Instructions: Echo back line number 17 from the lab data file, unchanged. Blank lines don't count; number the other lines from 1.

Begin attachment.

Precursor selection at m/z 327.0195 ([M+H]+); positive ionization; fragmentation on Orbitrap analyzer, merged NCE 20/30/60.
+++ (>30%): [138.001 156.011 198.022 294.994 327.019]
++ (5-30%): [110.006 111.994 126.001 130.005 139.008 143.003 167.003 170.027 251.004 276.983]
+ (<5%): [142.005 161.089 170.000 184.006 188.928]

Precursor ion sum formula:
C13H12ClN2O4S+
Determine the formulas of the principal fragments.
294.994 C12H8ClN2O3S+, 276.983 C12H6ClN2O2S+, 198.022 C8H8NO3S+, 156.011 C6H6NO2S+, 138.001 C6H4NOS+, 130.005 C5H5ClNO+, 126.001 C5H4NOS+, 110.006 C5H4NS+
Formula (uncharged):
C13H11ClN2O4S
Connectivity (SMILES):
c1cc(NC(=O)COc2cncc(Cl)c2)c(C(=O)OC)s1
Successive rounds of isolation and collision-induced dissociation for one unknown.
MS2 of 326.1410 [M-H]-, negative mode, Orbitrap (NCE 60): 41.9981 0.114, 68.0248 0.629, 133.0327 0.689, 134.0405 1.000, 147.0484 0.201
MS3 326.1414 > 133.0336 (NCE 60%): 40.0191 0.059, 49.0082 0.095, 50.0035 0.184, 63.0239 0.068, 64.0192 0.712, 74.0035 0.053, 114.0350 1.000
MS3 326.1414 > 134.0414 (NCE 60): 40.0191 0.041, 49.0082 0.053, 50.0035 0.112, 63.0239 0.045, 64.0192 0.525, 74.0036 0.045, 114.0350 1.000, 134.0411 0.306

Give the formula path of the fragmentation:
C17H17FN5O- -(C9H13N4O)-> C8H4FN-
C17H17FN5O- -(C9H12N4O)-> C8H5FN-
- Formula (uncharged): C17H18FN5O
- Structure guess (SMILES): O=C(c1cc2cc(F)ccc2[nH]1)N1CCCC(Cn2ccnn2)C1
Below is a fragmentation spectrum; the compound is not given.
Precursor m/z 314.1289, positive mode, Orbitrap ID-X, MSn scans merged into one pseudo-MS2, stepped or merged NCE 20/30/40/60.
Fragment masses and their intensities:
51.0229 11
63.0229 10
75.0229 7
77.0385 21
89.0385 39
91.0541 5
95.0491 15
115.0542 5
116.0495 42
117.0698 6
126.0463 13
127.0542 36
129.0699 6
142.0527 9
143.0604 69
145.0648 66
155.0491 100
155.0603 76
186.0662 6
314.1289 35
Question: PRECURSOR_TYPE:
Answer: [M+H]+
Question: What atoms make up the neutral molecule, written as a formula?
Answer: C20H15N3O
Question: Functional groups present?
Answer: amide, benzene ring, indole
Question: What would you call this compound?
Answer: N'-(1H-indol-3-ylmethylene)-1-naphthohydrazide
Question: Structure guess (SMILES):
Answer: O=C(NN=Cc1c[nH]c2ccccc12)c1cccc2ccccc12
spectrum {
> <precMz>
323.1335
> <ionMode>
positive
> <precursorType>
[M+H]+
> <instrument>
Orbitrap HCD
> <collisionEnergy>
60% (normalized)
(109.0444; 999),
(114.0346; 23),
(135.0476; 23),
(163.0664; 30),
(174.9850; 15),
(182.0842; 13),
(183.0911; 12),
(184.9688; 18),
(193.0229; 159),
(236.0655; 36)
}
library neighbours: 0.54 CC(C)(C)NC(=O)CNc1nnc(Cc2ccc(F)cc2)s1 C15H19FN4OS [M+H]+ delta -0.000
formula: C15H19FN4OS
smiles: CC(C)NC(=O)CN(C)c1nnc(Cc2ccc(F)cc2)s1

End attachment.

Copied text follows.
Give the formula path of the fragmentation: